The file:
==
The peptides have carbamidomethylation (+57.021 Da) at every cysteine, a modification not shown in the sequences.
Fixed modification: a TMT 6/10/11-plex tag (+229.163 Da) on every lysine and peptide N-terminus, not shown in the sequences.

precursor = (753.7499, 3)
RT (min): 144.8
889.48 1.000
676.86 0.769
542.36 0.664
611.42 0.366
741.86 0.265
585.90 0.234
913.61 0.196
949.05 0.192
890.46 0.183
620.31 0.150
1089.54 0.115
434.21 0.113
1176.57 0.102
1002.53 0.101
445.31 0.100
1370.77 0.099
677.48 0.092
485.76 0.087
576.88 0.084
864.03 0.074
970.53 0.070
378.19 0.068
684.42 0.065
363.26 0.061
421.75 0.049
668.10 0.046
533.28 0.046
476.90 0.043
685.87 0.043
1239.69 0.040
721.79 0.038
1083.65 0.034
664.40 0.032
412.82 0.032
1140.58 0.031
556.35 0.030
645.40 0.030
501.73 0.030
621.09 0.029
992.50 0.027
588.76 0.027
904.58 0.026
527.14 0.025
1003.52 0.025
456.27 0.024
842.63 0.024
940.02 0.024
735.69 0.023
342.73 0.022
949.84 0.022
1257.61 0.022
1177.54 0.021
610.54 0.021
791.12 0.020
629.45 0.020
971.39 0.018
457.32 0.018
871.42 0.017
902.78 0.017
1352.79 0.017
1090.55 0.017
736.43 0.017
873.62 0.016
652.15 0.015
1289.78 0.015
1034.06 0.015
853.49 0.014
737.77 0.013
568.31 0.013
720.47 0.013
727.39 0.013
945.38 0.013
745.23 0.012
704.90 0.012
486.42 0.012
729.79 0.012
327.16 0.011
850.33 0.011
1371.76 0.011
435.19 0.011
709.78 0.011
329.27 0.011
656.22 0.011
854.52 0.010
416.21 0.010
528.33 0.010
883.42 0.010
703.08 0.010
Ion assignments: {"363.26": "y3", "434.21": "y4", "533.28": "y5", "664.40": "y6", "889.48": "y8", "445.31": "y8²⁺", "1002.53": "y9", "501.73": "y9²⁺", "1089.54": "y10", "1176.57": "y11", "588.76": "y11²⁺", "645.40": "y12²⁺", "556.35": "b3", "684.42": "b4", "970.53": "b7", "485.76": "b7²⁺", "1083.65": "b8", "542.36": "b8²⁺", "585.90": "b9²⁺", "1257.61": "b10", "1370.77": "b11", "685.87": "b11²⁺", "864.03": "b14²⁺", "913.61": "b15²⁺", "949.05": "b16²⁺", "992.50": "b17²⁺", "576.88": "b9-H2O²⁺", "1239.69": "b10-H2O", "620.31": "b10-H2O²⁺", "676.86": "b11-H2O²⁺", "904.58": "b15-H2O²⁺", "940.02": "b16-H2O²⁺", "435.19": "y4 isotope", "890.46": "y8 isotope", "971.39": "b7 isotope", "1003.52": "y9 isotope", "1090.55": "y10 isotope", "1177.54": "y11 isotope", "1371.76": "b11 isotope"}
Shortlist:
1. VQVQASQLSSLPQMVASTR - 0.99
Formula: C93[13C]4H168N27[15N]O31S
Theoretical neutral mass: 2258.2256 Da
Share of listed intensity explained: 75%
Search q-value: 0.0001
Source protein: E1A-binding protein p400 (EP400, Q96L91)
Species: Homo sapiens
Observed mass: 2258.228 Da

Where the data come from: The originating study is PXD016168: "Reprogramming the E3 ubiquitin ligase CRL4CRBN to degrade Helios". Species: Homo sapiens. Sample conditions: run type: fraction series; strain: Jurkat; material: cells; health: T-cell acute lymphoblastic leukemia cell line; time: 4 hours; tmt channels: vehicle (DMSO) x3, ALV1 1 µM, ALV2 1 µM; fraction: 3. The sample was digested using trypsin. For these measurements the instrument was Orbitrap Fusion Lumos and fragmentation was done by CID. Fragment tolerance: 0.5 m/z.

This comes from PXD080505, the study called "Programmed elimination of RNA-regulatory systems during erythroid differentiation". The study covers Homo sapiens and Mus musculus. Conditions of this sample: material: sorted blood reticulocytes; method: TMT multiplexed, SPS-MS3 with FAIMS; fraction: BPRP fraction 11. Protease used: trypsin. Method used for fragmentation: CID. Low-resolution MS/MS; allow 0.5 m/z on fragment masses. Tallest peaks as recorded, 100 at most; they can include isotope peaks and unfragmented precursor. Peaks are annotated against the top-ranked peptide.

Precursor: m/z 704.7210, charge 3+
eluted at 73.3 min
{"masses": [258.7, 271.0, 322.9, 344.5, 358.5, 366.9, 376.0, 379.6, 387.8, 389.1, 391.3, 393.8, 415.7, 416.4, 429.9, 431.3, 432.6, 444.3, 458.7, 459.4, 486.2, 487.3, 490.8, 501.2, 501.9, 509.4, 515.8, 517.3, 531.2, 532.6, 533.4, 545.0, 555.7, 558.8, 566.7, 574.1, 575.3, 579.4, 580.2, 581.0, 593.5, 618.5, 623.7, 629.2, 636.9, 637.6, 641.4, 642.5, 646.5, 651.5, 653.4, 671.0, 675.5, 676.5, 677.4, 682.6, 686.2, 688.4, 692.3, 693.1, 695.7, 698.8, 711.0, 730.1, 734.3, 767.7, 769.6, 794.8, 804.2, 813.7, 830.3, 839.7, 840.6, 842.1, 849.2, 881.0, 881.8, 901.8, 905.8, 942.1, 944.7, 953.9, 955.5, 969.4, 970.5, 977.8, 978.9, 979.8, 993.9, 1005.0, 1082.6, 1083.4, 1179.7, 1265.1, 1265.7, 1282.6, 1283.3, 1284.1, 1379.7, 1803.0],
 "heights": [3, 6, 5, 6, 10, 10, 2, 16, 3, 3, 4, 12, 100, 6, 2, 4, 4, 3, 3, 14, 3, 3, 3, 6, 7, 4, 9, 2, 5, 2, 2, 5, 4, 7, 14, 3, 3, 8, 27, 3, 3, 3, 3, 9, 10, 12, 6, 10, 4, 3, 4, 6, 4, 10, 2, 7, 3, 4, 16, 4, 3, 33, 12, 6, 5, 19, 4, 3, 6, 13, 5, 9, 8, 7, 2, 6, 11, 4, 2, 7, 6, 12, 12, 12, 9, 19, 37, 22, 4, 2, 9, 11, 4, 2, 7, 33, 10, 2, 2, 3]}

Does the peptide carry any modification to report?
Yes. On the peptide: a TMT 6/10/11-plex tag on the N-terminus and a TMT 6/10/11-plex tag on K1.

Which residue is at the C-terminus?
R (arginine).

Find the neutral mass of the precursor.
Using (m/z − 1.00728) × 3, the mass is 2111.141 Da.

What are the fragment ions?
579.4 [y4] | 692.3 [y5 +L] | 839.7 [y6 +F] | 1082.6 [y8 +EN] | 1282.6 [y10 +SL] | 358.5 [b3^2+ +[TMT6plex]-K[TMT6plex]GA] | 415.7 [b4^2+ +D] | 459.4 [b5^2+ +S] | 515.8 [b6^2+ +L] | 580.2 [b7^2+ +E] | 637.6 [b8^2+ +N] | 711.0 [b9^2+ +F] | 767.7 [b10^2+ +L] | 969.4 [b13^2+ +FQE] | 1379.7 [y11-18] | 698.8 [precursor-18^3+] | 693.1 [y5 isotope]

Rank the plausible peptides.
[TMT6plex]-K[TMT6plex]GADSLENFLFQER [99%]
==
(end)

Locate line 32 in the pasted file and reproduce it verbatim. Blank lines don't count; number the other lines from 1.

476.90 0.043